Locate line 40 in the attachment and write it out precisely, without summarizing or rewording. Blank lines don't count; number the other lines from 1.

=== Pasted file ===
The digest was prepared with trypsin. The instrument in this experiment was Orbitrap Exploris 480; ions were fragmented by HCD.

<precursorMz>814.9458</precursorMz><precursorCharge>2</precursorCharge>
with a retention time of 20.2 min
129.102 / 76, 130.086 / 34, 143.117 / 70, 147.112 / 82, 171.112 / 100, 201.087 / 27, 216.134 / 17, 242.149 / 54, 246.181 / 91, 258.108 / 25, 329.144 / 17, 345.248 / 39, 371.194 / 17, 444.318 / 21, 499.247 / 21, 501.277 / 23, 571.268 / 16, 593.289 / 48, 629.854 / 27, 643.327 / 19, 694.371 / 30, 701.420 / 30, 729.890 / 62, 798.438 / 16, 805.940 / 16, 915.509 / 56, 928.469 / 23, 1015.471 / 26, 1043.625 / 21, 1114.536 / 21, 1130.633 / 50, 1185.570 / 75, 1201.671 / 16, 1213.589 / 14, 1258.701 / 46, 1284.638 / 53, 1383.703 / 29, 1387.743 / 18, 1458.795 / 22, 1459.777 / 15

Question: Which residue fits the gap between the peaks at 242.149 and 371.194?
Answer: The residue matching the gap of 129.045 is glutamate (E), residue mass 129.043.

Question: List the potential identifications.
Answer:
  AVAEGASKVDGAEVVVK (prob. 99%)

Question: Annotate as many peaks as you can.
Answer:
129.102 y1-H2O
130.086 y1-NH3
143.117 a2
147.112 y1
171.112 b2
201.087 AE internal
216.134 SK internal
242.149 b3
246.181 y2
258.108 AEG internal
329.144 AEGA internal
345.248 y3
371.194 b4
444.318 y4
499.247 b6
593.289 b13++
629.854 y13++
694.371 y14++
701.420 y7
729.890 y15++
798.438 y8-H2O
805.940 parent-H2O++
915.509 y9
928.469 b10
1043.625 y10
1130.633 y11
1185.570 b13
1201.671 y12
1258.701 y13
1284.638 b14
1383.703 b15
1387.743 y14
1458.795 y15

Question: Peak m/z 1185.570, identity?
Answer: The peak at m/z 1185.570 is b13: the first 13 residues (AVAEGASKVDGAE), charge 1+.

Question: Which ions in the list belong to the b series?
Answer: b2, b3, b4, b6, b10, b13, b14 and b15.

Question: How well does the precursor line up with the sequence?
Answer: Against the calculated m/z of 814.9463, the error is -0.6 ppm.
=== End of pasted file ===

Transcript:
1258.701 y13